Saturday 28 January 2023

Sin and Crime

 This is the way in which Associated Press reported Pope Francis' remarks about homosexuality in his recent interview:

Pope Francis has stepped up his criticism of discrimination against members of the LGBTQ community. He called laws criminalising homosexuals unjust but reiterated Catholic Church teaching that homosexual activity is sinful.

Bantering with himself, Francis articulated the position: "It's not a crime. Yes, but it's a sin. Fine, but first let's distinguish between a sin and a crime".

A fuller discussion of his remarks in the interview were reported here by Associated Press: The AP Interview: Pope says homosexuality not a crime

Pope Francis has since replied, in the form of a letter, to three questions that were asked of him by Fr James Martin SJ. The exchange is reported on Fr Martin's website: Pope Francis clarifies comments on homosexuality: "One must consider the circumstances".

And I wanted to clarify that it is not a crime, in order to stress that criminalization is neither good nor just.

When I said it is a sin, I was simply referring to Catholic moral teaching, which says that every sexual act outside of marriage is a sin. Of course, one must also consider the circumstances, which may decrease or eliminate fault. As you can see, I was repeating something in general. I should have said “It is a sin, as is any sexual act outside of marriage.” This is to speak of “the matter” of sin, but we know well that Catholic morality not only takes into consideration the matter, but also evaluates freedom and intention; and this, for every kind of sin.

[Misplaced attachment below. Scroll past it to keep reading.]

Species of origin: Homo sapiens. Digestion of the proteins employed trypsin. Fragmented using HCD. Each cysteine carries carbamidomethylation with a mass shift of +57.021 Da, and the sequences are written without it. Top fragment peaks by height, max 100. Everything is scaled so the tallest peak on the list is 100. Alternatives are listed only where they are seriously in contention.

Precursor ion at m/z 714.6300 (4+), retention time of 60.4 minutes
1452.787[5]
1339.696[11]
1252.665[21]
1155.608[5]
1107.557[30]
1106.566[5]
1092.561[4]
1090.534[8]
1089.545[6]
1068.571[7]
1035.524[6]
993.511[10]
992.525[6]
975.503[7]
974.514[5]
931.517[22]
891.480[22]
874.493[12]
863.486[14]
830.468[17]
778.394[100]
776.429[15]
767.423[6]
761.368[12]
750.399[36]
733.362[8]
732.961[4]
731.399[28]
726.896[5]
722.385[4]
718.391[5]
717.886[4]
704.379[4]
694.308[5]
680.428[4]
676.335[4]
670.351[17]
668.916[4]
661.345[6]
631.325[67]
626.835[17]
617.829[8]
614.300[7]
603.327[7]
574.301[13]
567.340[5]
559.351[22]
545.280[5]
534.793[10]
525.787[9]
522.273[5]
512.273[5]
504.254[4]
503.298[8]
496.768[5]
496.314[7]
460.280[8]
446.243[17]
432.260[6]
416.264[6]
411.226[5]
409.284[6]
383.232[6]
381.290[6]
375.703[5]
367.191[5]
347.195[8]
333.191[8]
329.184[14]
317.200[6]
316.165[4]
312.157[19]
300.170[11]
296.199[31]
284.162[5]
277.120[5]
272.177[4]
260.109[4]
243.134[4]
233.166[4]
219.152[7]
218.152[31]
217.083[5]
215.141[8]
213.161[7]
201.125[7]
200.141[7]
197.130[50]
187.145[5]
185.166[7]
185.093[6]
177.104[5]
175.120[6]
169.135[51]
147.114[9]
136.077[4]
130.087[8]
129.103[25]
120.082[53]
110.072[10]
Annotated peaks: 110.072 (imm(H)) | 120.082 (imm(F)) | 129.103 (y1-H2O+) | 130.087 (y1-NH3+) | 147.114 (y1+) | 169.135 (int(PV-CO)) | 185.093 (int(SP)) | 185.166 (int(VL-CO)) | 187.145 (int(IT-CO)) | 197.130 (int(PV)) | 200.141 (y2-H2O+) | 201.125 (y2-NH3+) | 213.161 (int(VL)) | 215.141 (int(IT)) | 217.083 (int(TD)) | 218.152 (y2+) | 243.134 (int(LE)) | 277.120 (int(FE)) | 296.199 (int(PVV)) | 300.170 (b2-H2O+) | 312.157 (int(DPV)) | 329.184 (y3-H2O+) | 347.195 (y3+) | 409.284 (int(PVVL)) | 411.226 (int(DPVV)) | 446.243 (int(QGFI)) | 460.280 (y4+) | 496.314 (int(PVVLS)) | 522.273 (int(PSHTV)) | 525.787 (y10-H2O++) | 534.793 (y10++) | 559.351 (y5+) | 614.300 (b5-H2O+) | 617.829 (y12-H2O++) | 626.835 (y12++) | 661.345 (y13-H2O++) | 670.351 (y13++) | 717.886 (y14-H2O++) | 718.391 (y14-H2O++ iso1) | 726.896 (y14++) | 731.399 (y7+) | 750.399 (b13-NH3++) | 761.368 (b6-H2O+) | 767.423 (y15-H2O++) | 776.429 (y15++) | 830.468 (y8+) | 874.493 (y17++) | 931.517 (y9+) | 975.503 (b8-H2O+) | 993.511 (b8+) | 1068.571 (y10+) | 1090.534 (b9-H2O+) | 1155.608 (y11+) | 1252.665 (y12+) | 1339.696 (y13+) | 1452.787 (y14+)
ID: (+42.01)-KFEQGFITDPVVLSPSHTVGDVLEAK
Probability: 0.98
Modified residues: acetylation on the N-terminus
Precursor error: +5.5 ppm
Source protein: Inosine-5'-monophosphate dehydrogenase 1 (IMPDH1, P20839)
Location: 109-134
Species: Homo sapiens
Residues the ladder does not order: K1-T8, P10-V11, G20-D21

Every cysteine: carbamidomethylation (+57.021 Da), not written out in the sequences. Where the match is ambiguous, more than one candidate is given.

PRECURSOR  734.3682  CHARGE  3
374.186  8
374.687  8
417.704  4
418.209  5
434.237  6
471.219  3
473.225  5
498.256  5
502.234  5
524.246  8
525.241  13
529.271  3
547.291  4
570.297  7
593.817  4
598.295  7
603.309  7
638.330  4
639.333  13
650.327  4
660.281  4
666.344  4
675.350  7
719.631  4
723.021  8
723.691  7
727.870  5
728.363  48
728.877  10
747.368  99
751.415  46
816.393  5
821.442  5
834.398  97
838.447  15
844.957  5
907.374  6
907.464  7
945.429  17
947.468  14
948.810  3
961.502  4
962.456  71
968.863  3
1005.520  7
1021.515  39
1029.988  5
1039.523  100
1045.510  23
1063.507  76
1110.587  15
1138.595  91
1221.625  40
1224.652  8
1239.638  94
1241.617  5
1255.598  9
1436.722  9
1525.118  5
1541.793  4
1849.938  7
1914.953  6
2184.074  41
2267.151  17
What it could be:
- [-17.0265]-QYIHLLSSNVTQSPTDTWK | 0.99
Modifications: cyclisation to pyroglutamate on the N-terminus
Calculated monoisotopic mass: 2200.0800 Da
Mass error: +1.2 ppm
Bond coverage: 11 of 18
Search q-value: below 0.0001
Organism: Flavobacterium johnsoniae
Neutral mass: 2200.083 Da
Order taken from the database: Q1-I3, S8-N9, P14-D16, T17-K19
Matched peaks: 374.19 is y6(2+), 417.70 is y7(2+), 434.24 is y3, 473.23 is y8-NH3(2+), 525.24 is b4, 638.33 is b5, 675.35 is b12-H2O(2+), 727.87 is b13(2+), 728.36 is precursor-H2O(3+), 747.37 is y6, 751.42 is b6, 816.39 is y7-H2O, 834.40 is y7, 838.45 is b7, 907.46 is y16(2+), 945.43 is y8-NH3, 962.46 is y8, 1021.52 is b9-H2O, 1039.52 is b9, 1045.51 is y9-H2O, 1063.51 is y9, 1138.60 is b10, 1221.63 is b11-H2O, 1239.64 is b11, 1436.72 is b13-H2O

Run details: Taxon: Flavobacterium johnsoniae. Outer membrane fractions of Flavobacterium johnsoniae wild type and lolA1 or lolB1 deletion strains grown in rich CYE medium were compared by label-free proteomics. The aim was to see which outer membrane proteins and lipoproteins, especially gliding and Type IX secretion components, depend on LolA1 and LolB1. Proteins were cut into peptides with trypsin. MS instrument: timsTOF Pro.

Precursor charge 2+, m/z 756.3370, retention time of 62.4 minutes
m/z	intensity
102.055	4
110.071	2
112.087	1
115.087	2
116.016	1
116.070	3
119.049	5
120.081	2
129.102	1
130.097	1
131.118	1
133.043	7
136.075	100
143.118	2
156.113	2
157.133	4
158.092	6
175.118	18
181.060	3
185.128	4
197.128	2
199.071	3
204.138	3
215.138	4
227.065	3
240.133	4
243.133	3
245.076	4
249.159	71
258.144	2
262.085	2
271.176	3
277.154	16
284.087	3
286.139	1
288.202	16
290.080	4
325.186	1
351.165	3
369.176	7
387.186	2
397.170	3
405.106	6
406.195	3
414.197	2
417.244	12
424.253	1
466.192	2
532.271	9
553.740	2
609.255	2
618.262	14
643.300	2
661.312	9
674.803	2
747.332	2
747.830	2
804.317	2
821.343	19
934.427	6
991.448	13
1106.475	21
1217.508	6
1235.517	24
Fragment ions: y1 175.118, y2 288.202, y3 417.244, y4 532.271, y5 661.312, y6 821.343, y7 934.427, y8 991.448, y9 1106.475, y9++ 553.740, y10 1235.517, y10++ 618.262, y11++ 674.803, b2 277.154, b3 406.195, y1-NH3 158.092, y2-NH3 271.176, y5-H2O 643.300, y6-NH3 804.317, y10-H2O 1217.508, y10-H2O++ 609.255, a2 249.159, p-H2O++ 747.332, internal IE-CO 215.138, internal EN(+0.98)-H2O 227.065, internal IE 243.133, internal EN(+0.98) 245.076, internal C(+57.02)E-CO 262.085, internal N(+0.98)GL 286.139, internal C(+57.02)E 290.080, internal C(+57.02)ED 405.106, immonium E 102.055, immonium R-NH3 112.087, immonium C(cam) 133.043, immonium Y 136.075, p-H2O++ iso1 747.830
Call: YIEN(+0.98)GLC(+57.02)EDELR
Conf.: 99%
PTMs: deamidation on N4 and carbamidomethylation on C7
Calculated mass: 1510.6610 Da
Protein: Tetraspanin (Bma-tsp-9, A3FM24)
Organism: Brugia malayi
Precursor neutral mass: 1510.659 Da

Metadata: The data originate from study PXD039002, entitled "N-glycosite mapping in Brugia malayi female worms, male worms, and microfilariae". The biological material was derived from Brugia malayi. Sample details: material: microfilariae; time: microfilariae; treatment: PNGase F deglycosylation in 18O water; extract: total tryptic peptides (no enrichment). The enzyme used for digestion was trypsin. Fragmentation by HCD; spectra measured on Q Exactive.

And I would tell whoever wants to criminalize homosexuality that they are wrong.

In a televised interview, where we spoke with natural and conversational language, it is understandable that there would not be such precise definitions.

I think that it has been very easy to misunderstand Pope Francis' previous exchanges of correspondence with Fr Martin, and in one respect this latest letter removes some of the cause for that misunderstanding. Pope Francis' letters have offered support for a ministry of closeness, without any suggestion that this should represent a change in Catholic teaching. America reports one such letter in August 2021. It is worth reading what it says carefully:

I want to thank you for your pastoral zeal and your ability to be close to people, with that closeness that Jesus had and that reflects the closeness of God. Our Heavenly Father approaches with love every one of his children, each and everyone. His heart is to open to each and everyone. He is Father. God's "style" has three aspects: closeness, compassion and tenderness. This is how he draws closer to each one of us.

Thinking about your pastoral work, I see that you are continuously looking to imitate this style of God...